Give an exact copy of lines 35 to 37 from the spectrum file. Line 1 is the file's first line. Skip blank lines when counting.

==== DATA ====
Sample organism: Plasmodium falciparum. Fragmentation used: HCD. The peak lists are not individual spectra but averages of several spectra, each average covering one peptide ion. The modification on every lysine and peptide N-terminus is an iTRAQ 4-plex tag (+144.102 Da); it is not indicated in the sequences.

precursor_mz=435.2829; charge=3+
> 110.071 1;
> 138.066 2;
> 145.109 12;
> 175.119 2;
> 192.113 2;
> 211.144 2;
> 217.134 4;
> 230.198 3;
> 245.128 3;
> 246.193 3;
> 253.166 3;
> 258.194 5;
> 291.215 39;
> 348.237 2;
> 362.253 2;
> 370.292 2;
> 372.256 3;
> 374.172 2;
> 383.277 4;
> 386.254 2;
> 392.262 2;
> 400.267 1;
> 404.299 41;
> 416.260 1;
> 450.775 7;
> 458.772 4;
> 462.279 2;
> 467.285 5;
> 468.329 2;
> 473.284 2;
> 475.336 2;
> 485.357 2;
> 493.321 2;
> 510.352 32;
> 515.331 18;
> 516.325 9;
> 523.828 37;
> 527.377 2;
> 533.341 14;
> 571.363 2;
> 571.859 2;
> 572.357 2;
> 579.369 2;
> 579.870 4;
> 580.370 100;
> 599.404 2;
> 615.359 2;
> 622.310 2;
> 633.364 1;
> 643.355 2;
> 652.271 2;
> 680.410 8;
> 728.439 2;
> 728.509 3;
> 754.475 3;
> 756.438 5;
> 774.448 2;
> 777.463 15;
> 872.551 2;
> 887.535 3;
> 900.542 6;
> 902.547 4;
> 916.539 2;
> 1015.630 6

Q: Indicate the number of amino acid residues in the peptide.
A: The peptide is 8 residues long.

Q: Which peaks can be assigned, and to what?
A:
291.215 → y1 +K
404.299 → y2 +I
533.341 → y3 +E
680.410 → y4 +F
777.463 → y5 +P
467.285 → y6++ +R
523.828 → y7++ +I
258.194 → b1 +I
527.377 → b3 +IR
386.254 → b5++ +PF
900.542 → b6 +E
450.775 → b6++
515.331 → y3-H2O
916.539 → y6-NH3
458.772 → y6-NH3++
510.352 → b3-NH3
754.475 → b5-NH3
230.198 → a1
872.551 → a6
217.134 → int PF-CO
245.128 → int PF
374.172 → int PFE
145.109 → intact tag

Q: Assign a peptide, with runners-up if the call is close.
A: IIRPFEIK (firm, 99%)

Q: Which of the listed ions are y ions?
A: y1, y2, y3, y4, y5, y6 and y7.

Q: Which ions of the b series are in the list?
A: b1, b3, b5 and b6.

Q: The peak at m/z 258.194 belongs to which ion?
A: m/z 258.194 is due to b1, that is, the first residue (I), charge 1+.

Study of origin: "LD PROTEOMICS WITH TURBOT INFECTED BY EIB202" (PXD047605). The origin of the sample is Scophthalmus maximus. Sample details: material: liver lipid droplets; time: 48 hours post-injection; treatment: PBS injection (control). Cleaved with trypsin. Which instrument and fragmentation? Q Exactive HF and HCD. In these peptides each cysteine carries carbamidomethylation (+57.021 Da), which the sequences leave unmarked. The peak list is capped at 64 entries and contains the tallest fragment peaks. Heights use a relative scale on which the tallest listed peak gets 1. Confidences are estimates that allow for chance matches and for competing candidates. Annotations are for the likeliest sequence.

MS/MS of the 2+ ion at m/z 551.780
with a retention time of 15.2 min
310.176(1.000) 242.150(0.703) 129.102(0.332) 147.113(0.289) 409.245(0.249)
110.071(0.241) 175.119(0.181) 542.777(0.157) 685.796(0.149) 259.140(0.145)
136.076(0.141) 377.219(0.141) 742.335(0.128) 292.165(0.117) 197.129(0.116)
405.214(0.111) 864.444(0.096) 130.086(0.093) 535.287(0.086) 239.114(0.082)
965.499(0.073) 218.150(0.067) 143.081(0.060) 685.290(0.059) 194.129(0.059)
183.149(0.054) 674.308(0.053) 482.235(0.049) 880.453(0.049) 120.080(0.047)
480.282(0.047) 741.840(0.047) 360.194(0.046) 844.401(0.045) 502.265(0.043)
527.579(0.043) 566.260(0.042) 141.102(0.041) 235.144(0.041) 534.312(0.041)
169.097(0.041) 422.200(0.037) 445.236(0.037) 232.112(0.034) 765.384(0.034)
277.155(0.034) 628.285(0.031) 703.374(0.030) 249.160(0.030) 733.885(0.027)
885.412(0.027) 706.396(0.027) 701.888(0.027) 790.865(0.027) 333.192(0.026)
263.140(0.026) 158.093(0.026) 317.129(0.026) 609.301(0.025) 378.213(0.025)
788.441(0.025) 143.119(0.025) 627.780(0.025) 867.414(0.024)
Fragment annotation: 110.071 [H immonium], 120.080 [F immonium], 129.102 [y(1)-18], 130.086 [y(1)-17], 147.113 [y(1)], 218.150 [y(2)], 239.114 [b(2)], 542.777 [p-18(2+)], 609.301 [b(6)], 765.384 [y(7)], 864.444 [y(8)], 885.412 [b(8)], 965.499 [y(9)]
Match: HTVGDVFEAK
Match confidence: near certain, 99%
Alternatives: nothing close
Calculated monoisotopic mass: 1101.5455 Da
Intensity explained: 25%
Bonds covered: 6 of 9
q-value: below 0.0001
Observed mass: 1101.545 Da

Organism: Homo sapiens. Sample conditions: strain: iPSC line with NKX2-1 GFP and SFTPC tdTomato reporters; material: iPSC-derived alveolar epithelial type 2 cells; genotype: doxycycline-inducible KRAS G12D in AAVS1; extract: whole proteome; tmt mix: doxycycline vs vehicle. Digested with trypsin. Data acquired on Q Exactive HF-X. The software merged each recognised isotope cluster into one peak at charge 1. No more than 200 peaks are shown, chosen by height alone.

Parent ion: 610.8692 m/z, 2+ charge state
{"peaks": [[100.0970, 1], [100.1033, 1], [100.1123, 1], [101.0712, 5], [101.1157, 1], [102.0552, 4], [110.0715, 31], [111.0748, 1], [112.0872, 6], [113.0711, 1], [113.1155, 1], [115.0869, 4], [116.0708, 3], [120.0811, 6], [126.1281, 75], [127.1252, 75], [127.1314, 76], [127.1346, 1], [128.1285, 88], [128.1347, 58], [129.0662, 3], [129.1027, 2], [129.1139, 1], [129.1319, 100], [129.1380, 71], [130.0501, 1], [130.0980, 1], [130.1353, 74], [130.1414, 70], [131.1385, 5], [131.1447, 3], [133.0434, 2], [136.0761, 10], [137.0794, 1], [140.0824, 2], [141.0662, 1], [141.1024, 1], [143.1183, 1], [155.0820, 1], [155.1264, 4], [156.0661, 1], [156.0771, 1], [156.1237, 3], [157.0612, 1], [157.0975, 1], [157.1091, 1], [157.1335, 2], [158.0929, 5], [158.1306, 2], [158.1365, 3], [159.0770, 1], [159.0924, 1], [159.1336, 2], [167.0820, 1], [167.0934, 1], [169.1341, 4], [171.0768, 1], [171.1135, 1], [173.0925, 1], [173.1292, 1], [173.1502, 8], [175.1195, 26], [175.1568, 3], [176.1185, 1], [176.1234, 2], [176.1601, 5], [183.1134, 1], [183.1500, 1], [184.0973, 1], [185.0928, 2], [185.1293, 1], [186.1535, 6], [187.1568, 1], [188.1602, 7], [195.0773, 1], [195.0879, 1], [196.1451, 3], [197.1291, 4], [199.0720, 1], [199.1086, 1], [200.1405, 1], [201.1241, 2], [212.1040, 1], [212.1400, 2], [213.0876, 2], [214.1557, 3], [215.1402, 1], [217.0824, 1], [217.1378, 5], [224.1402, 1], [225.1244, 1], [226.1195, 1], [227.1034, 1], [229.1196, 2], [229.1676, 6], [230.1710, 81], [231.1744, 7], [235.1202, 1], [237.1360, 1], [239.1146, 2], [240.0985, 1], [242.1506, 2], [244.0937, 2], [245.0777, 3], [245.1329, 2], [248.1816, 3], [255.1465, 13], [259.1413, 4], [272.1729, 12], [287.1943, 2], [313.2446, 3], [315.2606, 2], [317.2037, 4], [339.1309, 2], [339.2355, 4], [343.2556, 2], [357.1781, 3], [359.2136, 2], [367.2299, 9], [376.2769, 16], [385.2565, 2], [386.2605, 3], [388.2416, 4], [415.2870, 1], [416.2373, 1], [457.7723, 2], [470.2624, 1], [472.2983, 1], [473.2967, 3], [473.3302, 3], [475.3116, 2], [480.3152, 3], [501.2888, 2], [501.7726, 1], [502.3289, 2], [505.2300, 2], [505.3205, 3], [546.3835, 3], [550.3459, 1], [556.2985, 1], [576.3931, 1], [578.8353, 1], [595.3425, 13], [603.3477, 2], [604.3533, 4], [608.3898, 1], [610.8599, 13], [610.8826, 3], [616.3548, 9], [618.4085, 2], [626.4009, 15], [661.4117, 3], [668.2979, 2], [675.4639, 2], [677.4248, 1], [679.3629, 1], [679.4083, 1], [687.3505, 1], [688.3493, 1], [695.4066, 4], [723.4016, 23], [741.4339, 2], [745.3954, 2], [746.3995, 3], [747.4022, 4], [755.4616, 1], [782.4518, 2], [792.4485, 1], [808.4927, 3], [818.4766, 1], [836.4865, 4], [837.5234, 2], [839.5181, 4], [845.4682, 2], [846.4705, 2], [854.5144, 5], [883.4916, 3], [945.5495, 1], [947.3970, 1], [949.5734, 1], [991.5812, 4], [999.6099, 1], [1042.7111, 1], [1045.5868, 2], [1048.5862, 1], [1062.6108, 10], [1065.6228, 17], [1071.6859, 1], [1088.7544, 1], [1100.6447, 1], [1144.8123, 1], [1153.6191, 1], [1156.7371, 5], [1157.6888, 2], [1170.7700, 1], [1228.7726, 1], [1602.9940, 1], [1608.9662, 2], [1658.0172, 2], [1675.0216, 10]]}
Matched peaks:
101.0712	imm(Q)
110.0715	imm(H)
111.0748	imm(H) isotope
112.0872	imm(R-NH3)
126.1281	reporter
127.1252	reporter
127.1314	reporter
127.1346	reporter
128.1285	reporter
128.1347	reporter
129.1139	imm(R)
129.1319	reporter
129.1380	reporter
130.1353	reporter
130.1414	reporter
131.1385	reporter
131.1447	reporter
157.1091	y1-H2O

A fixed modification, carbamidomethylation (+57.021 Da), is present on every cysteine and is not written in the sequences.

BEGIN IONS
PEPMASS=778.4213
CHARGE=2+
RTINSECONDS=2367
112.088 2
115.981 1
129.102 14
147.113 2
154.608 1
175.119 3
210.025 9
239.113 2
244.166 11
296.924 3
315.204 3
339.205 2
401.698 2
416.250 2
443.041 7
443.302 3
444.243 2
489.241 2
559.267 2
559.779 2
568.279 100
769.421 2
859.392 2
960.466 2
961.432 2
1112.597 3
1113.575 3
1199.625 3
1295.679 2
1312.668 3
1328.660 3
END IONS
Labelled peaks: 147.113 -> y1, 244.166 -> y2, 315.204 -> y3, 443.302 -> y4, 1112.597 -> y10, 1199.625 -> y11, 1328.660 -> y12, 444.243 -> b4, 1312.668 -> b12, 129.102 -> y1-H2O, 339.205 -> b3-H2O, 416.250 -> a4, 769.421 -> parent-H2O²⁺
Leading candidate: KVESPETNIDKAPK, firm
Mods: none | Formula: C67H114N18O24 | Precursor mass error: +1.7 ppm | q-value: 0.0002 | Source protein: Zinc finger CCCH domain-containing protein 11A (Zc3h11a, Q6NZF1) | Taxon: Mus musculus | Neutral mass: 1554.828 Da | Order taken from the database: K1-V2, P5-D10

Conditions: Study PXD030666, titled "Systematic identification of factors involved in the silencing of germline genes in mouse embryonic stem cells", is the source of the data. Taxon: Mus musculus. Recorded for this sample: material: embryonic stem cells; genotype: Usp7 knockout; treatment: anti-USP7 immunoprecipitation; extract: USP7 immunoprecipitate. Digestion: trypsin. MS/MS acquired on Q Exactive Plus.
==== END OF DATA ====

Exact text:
> 493.321 2;
> 510.352 32;
> 515.331 18;